Terrain-relative Optical Navigation by Means of Monocular Visual Odometry
Independent thesis Advanced level (degree of Master (Two Years)), 20 credits / 30 HE creditsStudent thesis
A number of scientific and technological objectives have revamped the exploration race of the Moon, with its poles being areas of special research interest due to its permanently shadowed craters and their ice contents. Missions that plan to realize a soft landing within these regions must be able to overcome the lightning conditions, which greatly reduce the quality and terrain richness of the optical information available to the spacecraft for navigation and guidance purposes. This thesis aims to provide terrain-relative velocity estimation from a monocular optical source, complemented with altitude data. This thesis has studied several conventional approaches and has found visual odometry techniques based on image features matching the most reliable one, with variations between several algorithms that detect such features in different ways. Velocity estimation results show an offset from the expected output, thus rendering the method as a work in progress with room for improvement. It is concluded that visual odometry cannot be a standalone source, but nonetheless offers great promises for such application.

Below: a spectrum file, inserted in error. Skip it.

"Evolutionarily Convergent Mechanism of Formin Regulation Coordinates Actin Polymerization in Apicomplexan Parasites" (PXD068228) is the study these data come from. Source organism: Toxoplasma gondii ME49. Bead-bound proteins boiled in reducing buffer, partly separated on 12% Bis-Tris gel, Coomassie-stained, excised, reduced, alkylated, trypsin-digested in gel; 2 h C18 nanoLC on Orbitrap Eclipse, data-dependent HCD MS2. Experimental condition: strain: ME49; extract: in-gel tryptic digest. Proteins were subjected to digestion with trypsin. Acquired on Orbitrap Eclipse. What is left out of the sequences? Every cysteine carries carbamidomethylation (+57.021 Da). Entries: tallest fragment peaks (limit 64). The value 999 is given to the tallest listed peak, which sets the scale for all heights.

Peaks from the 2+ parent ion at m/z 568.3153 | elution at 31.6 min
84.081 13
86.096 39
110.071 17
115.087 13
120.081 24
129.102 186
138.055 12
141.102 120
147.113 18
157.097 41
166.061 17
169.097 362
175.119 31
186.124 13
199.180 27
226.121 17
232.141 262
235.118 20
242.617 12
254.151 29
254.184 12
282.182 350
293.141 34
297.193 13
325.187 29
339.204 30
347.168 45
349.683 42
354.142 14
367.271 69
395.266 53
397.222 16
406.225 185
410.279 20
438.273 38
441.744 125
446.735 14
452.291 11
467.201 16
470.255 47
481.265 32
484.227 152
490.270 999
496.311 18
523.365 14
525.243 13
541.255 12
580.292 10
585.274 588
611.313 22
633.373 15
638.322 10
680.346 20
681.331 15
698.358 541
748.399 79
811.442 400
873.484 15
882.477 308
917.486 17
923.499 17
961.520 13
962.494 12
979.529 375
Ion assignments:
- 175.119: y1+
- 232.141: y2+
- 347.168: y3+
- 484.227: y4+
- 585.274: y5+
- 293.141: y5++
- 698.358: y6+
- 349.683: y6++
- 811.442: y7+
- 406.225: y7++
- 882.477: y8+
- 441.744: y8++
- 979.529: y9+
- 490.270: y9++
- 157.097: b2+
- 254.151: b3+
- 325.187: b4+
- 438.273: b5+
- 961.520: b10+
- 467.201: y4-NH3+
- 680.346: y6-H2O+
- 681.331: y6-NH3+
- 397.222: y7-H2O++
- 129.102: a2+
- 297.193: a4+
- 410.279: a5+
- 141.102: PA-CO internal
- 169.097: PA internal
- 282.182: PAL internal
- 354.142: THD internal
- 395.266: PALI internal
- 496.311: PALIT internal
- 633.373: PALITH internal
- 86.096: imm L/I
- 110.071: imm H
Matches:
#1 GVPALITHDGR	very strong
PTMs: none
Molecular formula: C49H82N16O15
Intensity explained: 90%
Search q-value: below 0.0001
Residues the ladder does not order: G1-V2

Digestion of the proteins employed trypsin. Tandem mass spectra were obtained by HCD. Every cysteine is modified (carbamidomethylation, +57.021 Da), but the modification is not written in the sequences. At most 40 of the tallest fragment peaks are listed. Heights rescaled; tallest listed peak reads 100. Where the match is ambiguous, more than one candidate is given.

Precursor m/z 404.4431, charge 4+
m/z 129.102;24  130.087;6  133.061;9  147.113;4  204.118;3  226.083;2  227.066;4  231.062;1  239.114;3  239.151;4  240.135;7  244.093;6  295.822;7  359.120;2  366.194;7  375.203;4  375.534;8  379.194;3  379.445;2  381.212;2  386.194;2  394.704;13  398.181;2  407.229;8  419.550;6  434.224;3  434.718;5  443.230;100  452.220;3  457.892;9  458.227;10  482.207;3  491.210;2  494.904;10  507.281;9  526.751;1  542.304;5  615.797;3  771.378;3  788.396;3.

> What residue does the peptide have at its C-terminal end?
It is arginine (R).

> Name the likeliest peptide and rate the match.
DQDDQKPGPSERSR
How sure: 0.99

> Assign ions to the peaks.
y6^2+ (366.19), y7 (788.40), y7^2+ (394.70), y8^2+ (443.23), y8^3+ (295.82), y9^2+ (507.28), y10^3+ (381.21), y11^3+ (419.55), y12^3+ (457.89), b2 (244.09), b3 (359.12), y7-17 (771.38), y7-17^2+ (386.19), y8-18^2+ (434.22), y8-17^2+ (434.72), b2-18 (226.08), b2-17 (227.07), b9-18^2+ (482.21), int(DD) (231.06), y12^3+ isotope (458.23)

Place, publisher, year, edition, pages
2015. , 84 p.
Technology, Optical navigation, Visual odometry
IdentifiersURN: urn:nbn:se:ltu:diva-43129Local ID: 10910be0-d03d-4741-b264-c1bd911cf7bfOAI: oai:DiVA.org:ltu-43129DiVA: diva2:1016358
Subject / course
Student thesis, at least 30 credits
Space Engineering, master's level
Validerat; 20151102 (global_studentproject_submitter)2016-10-042016-10-04Bibliographically approved